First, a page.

You may be familiar with income tax refunds, and they are a good source of some quick cash. But have you ever thought about reducing the amount of your investment property tax bill?
Using data from the U.S Census Bureau, 2018 American Community Survey, the Tax Foundation looked at property taxes as a percentage of the property value and found some stark differences.
They state that New Jersey and Illinois have the highest average property tax rates, with 2.21% and 2.05%, respectively. Hawaii and Alabama have the lowest tax rates, at 0.30% and 0.40%.
Because taxes are based on the market value of houses in your area, an incorrect property valuation may sometimes result in you over or underpaying.
The National Taxpayers Union has found that 60% of homes are overvalued in terms of property tax. Of this 60%, less than 5% appeal these taxes. And then of this 5%, the majority of homeowners and investors win their claim, even if only partially.
So, are you willing to take your chances? Not everyone can contest their tax bill on a whim, so make sure to see if you qualify for an appeal.
When to Appeal Your Property Taxes
Once you receive your tax assessment, you only have 30-120 days to send your appeal application. Make sure to send it via certified mail, or even better, hand-deliver it and get it stamped.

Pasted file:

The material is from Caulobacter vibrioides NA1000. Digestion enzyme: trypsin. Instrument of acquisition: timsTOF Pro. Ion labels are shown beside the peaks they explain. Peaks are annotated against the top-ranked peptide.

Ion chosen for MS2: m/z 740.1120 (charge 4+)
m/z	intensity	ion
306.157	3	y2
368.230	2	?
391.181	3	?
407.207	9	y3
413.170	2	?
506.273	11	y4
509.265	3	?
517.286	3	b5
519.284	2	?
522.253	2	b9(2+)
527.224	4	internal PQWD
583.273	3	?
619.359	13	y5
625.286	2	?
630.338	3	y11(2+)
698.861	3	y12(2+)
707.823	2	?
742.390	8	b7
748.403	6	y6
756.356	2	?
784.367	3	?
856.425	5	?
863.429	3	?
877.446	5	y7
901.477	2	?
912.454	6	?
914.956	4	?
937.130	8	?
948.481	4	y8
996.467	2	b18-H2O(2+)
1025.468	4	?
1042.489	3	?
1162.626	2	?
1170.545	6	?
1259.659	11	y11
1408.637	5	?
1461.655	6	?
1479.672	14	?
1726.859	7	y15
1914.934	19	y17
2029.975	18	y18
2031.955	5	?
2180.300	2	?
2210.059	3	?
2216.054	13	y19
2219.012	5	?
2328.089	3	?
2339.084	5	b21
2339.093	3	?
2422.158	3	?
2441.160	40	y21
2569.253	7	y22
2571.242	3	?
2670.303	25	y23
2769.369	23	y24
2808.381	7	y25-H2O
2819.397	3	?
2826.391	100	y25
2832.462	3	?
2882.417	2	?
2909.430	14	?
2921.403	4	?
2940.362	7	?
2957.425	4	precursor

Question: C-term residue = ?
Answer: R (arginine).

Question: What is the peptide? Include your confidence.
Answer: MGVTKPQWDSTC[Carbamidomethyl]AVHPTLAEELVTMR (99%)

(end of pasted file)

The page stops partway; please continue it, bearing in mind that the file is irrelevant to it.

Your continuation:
There are three basic arguments you can use, so you need to make sure you are legible.
Errors in Description
The assessor may have made a mistake when describing your property. They may have miscounted the square footage or the number of bedrooms. It’s quick and easy to check all the facilities are described correctly.
If you find an error, gather supporting documentation and write down all the errors. You can send this to your county office or go and make a face-to-face argument.
Inflated Market Value
You may have recently bought a home or investment property for an amount less than the assessed value. If the assessment is inflated, you’re in luck! You are highly likely to win your appeal.
Reduce your property taxes by sending a letter or making a phone call to your local government offices.
Poor Property Comparisons
Assessors put a value on your home based on comparisons with properties in your area. You may feel that the properties used do not accurately compare with yours.
They may be bigger or more modern, so this is one time you want to downplay your house’s features. The percentage difference in the properties will determine whether you have a good case.